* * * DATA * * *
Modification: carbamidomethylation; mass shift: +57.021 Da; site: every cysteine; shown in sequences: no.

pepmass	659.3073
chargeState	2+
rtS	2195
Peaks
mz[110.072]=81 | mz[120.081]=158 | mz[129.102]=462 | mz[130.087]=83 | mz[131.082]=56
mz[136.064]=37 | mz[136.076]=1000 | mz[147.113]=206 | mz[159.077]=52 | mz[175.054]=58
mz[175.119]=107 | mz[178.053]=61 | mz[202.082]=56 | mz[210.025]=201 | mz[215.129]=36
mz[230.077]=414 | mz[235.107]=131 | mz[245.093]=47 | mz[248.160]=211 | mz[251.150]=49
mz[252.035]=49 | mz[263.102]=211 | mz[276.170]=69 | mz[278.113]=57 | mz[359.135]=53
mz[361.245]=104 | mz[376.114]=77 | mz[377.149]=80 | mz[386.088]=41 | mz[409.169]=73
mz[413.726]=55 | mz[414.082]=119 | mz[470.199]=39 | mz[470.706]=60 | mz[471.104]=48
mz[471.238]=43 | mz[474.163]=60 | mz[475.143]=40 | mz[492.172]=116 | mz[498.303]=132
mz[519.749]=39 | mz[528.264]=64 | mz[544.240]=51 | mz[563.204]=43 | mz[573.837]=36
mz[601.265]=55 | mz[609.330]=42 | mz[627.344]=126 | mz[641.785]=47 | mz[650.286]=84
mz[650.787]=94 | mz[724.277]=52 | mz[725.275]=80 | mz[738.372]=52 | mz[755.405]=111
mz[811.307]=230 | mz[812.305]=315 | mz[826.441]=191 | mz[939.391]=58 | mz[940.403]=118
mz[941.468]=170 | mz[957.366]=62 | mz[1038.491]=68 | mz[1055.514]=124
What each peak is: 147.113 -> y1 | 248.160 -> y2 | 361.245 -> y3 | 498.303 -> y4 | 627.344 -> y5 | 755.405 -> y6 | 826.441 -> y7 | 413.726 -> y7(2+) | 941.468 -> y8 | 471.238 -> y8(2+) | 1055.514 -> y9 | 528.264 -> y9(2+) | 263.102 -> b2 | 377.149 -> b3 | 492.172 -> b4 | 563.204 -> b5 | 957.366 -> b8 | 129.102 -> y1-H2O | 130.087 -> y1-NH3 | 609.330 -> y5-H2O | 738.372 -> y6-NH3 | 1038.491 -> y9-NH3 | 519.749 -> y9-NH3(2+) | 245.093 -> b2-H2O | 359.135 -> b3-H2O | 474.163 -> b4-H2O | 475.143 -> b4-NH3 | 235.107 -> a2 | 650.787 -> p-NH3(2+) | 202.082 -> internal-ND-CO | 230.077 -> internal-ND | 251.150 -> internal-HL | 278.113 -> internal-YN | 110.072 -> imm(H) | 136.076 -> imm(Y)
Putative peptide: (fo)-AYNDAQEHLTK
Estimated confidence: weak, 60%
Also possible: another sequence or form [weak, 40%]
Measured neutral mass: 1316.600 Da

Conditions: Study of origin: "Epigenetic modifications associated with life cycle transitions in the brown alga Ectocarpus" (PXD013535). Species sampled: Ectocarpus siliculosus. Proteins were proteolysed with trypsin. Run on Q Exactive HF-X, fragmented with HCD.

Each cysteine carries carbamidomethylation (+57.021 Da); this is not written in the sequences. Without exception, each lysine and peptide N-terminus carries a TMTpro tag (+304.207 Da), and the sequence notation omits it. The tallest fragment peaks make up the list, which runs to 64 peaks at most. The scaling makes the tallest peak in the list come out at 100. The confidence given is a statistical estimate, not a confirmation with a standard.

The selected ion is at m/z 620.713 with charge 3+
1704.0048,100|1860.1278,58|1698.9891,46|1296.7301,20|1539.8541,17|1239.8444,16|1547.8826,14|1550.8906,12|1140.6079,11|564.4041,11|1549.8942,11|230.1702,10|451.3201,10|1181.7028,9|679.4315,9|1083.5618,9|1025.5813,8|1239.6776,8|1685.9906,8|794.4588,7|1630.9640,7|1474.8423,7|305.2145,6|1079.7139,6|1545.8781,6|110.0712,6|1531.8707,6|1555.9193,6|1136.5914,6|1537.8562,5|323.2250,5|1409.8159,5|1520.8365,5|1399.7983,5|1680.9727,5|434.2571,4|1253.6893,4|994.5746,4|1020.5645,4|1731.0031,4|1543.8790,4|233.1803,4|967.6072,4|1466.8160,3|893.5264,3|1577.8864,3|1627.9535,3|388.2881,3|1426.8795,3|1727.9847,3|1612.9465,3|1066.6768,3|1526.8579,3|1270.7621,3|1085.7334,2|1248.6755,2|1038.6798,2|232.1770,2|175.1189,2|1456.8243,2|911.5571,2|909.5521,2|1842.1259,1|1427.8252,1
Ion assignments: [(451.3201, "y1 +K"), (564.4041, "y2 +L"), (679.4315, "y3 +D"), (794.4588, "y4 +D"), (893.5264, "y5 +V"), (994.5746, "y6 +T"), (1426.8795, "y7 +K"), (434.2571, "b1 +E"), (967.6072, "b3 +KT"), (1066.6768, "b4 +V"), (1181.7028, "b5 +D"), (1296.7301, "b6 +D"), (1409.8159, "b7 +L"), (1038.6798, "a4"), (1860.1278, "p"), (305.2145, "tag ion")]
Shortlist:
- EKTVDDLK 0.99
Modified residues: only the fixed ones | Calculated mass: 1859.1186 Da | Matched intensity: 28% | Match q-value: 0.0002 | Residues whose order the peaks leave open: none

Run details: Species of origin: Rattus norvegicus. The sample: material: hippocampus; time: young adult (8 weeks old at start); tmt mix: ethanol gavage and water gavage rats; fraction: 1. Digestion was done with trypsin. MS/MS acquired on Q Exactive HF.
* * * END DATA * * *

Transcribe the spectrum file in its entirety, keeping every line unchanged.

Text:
Modification: carbamidomethylation; mass shift: +57.021 Da; site: every cysteine; shown in sequences: no.

pepmass	659.3073
chargeState	2+
rtS	2195
Peaks
mz[110.072]=81 | mz[120.081]=158 | mz[129.102]=462 | mz[130.087]=83 | mz[131.082]=56
mz[136.064]=37 | mz[136.076]=1000 | mz[147.113]=206 | mz[159.077]=52 | mz[175.054]=58
mz[175.119]=107 | mz[178.053]=61 | mz[202.082]=56 | mz[210.025]=201 | mz[215.129]=36
mz[230.077]=414 | mz[235.107]=131 | mz[245.093]=47 | mz[248.160]=211 | mz[251.150]=49
mz[252.035]=49 | mz[263.102]=211 | mz[276.170]=69 | mz[278.113]=57 | mz[359.135]=53
mz[361.245]=104 | mz[376.114]=77 | mz[377.149]=80 | mz[386.088]=41 | mz[409.169]=73
mz[413.726]=55 | mz[414.082]=119 | mz[470.199]=39 | mz[470.706]=60 | mz[471.104]=48
mz[471.238]=43 | mz[474.163]=60 | mz[475.143]=40 | mz[492.172]=116 | mz[498.303]=132
mz[519.749]=39 | mz[528.264]=64 | mz[544.240]=51 | mz[563.204]=43 | mz[573.837]=36
mz[601.265]=55 | mz[609.330]=42 | mz[627.344]=126 | mz[641.785]=47 | mz[650.286]=84
mz[650.787]=94 | mz[724.277]=52 | mz[725.275]=80 | mz[738.372]=52 | mz[755.405]=111
mz[811.307]=230 | mz[812.305]=315 | mz[826.441]=191 | mz[939.391]=58 | mz[940.403]=118
mz[941.468]=170 | mz[957.366]=62 | mz[1038.491]=68 | mz[1055.514]=124
What each peak is: 147.113 -> y1 | 248.160 -> y2 | 361.245 -> y3 | 498.303 -> y4 | 627.344 -> y5 | 755.405 -> y6 | 826.441 -> y7 | 413.726 -> y7(2+) | 941.468 -> y8 | 471.238 -> y8(2+) | 1055.514 -> y9 | 528.264 -> y9(2+) | 263.102 -> b2 | 377.149 -> b3 | 492.172 -> b4 | 563.204 -> b5 | 957.366 -> b8 | 129.102 -> y1-H2O | 130.087 -> y1-NH3 | 609.330 -> y5-H2O | 738.372 -> y6-NH3 | 1038.491 -> y9-NH3 | 519.749 -> y9-NH3(2+) | 245.093 -> b2-H2O | 359.135 -> b3-H2O | 474.163 -> b4-H2O | 475.143 -> b4-NH3 | 235.107 -> a2 | 650.787 -> p-NH3(2+) | 202.082 -> internal-ND-CO | 230.077 -> internal-ND | 251.150 -> internal-HL | 278.113 -> internal-YN | 110.072 -> imm(H) | 136.076 -> imm(Y)
Putative peptide: (fo)-AYNDAQEHLTK
Estimated confidence: weak, 60%
Also possible: another sequence or form [weak, 40%]
Measured neutral mass: 1316.600 Da

Conditions: Study of origin: "Epigenetic modifications associated with life cycle transitions in the brown alga Ectocarpus" (PXD013535). Species sampled: Ectocarpus siliculosus. Proteins were proteolysed with trypsin. Run on Q Exactive HF-X, fragmented with HCD.

Each cysteine carries carbamidomethylation (+57.021 Da); this is not written in the sequences. Without exception, each lysine and peptide N-terminus carries a TMTpro tag (+304.207 Da), and the sequence notation omits it. The tallest fragment peaks make up the list, which runs to 64 peaks at most. The scaling makes the tallest peak in the list come out at 100. The confidence given is a statistical estimate, not a confirmation with a standard.

The selected ion is at m/z 620.713 with charge 3+
1704.0048,100|1860.1278,58|1698.9891,46|1296.7301,20|1539.8541,17|1239.8444,16|1547.8826,14|1550.8906,12|1140.6079,11|564.4041,11|1549.8942,11|230.1702,10|451.3201,10|1181.7028,9|679.4315,9|1083.5618,9|1025.5813,8|1239.6776,8|1685.9906,8|794.4588,7|1630.9640,7|1474.8423,7|305.2145,6|1079.7139,6|1545.8781,6|110.0712,6|1531.8707,6|1555.9193,6|1136.5914,6|1537.8562,5|323.2250,5|1409.8159,5|1520.8365,5|1399.7983,5|1680.9727,5|434.2571,4|1253.6893,4|994.5746,4|1020.5645,4|1731.0031,4|1543.8790,4|233.1803,4|967.6072,4|1466.8160,3|893.5264,3|1577.8864,3|1627.9535,3|388.2881,3|1426.8795,3|1727.9847,3|1612.9465,3|1066.6768,3|1526.8579,3|1270.7621,3|1085.7334,2|1248.6755,2|1038.6798,2|232.1770,2|175.1189,2|1456.8243,2|911.5571,2|909.5521,2|1842.1259,1|1427.8252,1
Ion assignments: [(451.3201, "y1 +K"), (564.4041, "y2 +L"), (679.4315, "y3 +D"), (794.4588, "y4 +D"), (893.5264, "y5 +V"), (994.5746, "y6 +T"), (1426.8795, "y7 +K"), (434.2571, "b1 +E"), (967.6072, "b3 +KT"), (1066.6768, "b4 +V"), (1181.7028, "b5 +D"), (1296.7301, "b6 +D"), (1409.8159, "b7 +L"), (1038.6798, "a4"), (1860.1278, "p"), (305.2145, "tag ion")]
Shortlist:
- EKTVDDLK 0.99
Modified residues: only the fixed ones | Calculated mass: 1859.1186 Da | Matched intensity: 28% | Match q-value: 0.0002 | Residues whose order the peaks leave open: none

Run details: Species of origin: Rattus norvegicus. The sample: material: hippocampus; time: young adult (8 weeks old at start); tmt mix: ethanol gavage and water gavage rats; fraction: 1. Digestion was done with trypsin. MS/MS acquired on Q Exactive HF.